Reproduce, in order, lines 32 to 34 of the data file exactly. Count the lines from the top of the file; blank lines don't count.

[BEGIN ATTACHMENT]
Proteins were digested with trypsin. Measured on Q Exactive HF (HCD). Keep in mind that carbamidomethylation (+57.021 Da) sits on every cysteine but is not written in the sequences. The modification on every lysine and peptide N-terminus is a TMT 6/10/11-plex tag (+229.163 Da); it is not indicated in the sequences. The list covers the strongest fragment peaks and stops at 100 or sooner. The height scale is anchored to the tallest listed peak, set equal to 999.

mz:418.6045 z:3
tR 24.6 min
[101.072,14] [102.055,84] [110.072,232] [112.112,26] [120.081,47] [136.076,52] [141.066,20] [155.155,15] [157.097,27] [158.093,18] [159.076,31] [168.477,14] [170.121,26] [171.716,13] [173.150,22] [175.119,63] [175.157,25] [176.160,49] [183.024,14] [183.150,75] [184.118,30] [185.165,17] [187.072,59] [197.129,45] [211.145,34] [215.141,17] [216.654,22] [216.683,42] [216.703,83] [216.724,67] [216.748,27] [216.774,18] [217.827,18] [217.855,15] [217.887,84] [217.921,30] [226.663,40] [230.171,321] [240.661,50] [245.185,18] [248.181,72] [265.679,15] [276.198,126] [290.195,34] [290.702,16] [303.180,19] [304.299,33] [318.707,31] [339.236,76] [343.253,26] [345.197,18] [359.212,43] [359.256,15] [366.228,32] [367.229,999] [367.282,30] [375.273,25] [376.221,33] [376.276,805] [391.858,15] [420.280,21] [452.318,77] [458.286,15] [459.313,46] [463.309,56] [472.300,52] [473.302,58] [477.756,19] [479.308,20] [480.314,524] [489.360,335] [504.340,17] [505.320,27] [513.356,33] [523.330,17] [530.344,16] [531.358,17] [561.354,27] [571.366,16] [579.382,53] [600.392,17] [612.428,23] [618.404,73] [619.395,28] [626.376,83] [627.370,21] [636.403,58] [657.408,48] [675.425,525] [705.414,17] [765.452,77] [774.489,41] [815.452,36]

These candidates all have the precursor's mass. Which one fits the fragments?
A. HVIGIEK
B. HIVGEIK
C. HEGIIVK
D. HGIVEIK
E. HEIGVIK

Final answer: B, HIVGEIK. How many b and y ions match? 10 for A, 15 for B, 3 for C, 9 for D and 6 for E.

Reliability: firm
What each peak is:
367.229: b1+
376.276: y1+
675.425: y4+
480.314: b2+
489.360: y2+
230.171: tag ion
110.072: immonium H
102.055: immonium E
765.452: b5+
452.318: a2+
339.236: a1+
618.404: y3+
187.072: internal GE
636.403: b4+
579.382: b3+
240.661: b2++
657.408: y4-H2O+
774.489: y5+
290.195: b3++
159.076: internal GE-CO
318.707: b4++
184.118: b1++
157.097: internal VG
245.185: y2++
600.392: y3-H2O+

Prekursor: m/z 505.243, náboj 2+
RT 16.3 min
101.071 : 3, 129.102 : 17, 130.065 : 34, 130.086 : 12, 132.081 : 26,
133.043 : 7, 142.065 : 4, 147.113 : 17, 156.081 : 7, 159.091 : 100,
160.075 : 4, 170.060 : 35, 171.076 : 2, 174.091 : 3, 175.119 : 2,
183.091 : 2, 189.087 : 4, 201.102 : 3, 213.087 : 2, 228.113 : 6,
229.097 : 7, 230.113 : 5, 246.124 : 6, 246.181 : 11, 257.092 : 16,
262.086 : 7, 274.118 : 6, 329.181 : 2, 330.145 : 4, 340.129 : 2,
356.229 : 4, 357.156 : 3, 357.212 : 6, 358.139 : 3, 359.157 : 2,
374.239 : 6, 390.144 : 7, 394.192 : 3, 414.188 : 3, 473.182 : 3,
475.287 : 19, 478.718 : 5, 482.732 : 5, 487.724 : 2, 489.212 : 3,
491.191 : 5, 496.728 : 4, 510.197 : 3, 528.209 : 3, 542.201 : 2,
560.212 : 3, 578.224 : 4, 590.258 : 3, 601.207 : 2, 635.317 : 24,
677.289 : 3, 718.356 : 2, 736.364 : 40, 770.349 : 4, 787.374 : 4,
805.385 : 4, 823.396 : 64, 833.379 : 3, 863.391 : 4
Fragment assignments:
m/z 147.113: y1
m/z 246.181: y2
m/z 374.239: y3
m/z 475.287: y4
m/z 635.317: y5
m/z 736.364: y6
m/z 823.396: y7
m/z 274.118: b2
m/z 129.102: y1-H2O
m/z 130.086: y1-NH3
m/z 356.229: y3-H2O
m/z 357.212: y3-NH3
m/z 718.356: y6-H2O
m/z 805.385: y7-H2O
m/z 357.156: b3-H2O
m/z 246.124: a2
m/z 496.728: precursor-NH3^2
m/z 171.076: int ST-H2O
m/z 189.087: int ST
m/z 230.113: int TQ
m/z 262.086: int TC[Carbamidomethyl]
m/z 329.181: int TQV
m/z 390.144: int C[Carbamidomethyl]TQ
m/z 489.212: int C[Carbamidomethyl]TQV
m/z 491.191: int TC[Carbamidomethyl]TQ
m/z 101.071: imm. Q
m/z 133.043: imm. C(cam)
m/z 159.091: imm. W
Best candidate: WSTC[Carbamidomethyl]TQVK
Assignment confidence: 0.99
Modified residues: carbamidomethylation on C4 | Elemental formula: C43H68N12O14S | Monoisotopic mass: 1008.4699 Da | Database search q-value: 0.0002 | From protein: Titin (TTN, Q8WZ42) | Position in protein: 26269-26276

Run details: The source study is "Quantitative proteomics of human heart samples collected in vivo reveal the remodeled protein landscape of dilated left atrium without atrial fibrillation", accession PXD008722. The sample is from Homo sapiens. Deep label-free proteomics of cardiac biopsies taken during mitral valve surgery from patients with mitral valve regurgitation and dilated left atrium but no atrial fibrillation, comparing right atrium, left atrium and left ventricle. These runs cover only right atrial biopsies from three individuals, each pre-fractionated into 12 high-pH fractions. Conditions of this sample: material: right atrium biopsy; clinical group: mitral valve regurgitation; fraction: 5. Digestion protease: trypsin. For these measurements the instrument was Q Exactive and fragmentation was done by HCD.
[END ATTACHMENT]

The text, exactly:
290.195: b3++
159.076: internal GE-CO
318.707: b4++